Master of Science (MS)


Agricultural Economics

Document Type



This thesis research is based on data obtained from the Nepal Ethno Survey of Family, Migration and Development conducted in 396 farming households in the Eastern part of the Chitwan, Nepal. In a three essay thesis format, I explore the factors affecting migration decision and migration destination choices. I then establish a link between remittance and food security status of the surveyed households. In the first essay, I use a probit model to identify household decisions to send or not to send migrants, and identify factors affecting the decision process. I include individual, household and social network characteristics in the regression model. Results suggest that migrants who are males, young and non-household head, households which have higher number of adult males, lower number of adult females, lower number of males with secondary education, higher number of females with secondary education and lower land holding size positively affect the decision to migrate. In the second essay, I use a multinomial logit model to first identify the pertinent variables related to choice among those that do not to migrate, migrate internally and migrate outside of the country. I then follow up this analysis with another multinomial logit model in which I identify variables that are critical for migrants to choose among four major international migration destinations (India, Malaysia, Gulf Countries and other countries). Results indicate that along with individual and family characteristics, the migration networks are crucial factor for the selection of migration destinations. The third essay explores the impact of remittances on food security status at household, adult and children levels. Results from an ordered probit regression model indicates that higher education level, higher income from agriculture source and adoption of hybrid rice/maize have a positive effect on food security while age of household head and number of conservation technologies adopted have a negative impact on food security. Also, results indicate that remittance-receiving households are more food secured than those that did not receive remittance. Findings suggest that Nepal should address migration issues as resulting remittance has multiple impacts that reverberate through the economy.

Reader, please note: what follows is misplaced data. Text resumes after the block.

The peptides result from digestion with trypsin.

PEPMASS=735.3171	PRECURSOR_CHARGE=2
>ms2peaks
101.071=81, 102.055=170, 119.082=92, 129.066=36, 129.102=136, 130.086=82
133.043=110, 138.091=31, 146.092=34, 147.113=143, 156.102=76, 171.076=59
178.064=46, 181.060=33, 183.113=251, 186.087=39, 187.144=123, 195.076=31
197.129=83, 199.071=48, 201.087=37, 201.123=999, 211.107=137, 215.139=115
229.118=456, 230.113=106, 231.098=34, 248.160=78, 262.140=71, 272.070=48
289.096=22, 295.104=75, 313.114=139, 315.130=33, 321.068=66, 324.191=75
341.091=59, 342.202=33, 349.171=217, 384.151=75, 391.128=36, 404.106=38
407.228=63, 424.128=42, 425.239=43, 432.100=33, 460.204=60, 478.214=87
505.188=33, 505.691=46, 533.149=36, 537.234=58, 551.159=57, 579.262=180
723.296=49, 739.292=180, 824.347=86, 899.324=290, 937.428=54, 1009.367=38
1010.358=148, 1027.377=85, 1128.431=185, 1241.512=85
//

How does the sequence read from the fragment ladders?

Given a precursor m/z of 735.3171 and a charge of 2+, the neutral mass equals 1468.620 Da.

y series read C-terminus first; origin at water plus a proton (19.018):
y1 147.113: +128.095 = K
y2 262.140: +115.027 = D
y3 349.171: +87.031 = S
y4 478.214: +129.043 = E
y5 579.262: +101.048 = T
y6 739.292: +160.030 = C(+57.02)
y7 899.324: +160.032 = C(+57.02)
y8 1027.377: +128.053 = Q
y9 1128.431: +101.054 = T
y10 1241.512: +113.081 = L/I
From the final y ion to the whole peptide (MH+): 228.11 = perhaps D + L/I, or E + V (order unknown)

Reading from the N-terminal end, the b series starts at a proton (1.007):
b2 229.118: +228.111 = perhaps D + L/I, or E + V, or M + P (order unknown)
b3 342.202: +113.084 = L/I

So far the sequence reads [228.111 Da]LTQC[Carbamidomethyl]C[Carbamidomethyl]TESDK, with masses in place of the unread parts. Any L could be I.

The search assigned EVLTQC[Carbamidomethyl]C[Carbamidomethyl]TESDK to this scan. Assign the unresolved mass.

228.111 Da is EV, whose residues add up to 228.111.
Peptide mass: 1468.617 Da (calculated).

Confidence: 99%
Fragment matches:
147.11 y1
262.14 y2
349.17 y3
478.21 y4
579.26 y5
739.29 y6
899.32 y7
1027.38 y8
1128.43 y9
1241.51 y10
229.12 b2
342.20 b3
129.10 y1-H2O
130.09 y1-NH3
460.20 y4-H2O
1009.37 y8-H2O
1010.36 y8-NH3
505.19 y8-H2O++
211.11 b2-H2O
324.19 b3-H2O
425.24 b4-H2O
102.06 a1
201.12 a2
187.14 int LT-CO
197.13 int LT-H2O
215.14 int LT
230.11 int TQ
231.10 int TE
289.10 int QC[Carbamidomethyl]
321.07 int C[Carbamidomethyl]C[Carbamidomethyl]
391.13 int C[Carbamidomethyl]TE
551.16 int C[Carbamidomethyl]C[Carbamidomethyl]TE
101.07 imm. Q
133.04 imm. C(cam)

Document Availability at the Time of Submission

Release the entire work immediately for access worldwide.

Committee Chair

Harrison, Robert W